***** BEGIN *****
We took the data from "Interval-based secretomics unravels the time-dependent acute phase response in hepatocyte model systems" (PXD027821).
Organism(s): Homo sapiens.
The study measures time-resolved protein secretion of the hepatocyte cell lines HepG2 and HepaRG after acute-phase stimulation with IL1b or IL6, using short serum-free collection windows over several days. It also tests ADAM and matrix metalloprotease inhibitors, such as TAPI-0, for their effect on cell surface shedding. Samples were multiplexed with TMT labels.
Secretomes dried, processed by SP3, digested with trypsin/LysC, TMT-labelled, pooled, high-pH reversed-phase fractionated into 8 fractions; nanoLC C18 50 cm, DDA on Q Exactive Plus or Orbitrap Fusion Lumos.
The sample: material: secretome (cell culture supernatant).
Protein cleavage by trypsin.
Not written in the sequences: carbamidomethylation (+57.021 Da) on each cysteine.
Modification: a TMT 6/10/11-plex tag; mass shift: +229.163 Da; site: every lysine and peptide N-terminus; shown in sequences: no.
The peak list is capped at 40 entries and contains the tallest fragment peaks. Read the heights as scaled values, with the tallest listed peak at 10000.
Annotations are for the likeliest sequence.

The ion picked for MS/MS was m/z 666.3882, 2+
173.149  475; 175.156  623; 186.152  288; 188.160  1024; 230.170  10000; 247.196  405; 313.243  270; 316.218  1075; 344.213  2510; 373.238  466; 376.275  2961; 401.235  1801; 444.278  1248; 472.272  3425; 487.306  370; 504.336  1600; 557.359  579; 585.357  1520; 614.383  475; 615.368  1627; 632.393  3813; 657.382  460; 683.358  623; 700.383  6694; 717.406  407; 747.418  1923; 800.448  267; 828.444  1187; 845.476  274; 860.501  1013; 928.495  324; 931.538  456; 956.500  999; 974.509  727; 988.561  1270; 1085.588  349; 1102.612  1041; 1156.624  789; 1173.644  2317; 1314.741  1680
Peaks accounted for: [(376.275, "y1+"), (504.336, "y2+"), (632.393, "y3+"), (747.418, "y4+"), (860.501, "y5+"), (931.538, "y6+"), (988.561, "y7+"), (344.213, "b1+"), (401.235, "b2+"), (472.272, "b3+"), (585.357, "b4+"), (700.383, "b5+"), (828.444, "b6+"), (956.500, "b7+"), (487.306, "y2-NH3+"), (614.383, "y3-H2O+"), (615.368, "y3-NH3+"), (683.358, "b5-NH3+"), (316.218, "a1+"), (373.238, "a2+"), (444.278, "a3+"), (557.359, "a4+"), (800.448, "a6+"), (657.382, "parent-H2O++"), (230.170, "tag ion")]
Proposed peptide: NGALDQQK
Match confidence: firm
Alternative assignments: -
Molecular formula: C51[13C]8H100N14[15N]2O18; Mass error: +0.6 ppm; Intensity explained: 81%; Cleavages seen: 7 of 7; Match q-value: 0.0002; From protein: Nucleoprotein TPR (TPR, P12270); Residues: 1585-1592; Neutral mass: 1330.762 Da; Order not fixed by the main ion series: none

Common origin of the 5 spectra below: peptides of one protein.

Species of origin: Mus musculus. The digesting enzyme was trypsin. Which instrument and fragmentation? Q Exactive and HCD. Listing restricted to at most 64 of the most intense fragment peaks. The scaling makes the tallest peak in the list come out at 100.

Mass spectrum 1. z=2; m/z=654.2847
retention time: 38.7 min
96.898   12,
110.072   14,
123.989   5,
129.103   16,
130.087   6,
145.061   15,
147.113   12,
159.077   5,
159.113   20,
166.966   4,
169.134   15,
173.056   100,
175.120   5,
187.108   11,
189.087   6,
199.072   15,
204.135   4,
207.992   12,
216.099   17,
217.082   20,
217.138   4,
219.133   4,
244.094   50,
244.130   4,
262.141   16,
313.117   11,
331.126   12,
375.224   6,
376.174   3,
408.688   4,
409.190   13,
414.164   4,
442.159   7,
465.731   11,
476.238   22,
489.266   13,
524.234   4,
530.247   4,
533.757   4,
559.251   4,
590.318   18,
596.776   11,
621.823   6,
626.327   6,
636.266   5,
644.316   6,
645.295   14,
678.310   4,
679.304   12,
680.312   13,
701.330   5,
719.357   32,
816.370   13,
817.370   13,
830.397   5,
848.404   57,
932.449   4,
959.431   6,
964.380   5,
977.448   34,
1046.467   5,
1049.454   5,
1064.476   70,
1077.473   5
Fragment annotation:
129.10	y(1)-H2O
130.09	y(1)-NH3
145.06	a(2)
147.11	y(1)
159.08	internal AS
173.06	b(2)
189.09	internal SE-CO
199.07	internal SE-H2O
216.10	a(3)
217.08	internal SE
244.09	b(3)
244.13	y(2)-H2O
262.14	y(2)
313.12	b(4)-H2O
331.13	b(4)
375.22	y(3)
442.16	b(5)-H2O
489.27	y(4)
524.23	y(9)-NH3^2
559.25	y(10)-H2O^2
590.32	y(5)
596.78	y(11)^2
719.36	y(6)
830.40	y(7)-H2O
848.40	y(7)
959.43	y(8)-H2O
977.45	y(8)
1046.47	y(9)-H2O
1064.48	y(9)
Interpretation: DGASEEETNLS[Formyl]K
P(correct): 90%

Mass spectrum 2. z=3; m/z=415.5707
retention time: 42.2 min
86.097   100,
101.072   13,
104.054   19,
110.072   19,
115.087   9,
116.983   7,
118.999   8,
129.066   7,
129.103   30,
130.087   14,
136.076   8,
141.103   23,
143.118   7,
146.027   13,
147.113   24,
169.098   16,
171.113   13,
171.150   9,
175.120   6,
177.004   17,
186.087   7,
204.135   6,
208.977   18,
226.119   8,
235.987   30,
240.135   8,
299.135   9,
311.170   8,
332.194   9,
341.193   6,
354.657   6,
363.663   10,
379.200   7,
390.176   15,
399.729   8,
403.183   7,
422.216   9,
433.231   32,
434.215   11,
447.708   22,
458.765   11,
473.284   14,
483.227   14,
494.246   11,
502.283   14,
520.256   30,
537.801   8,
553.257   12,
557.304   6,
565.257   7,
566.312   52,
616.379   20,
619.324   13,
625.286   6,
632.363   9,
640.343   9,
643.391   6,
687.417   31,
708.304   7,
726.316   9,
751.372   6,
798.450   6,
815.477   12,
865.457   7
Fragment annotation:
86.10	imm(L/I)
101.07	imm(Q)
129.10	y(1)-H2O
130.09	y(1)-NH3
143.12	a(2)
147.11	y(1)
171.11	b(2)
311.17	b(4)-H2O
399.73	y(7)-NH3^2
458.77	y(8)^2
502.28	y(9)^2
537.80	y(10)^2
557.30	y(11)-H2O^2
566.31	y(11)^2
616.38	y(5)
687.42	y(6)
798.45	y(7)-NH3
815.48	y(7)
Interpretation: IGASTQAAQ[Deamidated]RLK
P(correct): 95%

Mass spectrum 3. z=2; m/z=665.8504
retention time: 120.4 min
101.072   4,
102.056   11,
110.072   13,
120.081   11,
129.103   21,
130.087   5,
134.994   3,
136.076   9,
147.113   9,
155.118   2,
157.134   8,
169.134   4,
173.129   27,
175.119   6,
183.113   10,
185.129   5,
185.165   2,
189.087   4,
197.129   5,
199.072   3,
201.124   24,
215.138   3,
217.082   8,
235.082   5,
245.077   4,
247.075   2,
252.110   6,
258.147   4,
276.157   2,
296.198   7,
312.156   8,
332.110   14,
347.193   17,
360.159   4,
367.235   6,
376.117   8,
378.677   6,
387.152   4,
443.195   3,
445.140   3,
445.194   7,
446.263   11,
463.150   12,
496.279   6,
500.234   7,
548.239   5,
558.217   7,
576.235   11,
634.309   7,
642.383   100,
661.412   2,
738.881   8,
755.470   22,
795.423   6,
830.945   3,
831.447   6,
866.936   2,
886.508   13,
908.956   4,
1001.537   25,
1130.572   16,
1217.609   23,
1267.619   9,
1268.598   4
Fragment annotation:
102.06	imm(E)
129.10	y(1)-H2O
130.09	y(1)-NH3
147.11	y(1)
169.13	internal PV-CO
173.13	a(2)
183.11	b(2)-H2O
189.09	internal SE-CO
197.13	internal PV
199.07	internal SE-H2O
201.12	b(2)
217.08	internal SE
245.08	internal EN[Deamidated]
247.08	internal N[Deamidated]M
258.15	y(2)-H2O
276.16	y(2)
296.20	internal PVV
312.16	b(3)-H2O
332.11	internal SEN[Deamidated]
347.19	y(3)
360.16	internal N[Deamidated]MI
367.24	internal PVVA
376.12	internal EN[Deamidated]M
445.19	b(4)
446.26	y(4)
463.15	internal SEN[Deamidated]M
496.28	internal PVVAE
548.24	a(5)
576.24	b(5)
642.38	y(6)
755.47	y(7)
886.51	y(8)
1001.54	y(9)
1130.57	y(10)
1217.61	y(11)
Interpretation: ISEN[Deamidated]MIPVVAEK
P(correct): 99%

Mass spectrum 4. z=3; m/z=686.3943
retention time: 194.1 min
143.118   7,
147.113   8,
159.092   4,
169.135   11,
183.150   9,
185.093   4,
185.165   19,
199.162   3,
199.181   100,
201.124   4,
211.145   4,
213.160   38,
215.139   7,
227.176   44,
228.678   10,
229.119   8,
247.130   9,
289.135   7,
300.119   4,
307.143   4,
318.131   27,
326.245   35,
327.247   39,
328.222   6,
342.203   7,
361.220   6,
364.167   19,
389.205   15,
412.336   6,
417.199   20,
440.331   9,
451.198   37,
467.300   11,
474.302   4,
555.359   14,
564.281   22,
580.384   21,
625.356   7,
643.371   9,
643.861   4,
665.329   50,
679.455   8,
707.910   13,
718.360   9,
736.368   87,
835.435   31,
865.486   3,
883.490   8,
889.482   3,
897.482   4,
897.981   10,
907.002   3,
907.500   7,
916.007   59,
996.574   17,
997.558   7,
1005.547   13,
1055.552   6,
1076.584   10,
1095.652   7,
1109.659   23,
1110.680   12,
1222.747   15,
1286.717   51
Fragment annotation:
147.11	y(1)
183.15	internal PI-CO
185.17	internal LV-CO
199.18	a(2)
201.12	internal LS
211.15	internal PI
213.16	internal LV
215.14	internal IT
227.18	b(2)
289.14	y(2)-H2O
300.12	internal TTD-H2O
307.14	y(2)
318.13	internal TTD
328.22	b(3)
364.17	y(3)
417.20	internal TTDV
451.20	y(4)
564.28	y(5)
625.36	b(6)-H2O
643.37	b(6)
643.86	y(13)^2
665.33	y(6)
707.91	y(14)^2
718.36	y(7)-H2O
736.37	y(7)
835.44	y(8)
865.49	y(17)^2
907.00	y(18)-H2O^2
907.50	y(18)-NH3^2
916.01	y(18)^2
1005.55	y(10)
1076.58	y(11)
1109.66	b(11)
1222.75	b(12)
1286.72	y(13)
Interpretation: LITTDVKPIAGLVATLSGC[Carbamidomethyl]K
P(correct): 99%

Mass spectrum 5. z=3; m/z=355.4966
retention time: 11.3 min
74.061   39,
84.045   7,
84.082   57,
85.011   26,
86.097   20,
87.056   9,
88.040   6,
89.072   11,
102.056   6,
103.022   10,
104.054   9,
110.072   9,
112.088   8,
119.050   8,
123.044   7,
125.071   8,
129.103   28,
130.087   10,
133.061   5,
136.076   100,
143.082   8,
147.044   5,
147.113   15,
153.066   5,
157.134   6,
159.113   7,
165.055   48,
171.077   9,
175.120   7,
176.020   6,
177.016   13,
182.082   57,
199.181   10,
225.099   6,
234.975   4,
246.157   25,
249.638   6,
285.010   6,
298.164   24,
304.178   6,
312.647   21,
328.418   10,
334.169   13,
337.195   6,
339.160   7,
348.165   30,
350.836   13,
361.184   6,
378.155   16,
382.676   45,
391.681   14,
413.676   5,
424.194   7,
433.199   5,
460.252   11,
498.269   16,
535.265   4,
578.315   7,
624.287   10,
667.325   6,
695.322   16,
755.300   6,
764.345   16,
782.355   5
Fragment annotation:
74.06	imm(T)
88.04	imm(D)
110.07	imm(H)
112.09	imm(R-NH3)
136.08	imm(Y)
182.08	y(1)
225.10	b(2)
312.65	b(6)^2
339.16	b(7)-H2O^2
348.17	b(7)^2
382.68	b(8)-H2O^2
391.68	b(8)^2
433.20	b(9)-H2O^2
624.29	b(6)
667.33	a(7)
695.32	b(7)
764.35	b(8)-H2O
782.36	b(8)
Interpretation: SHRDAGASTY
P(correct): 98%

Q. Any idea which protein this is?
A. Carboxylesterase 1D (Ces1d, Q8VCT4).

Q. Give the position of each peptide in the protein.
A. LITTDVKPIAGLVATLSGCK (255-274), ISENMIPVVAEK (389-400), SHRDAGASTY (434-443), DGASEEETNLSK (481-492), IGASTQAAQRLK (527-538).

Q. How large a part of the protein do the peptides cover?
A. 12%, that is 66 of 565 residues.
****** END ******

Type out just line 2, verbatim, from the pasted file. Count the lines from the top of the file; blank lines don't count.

Organism(s): Homo sapiens.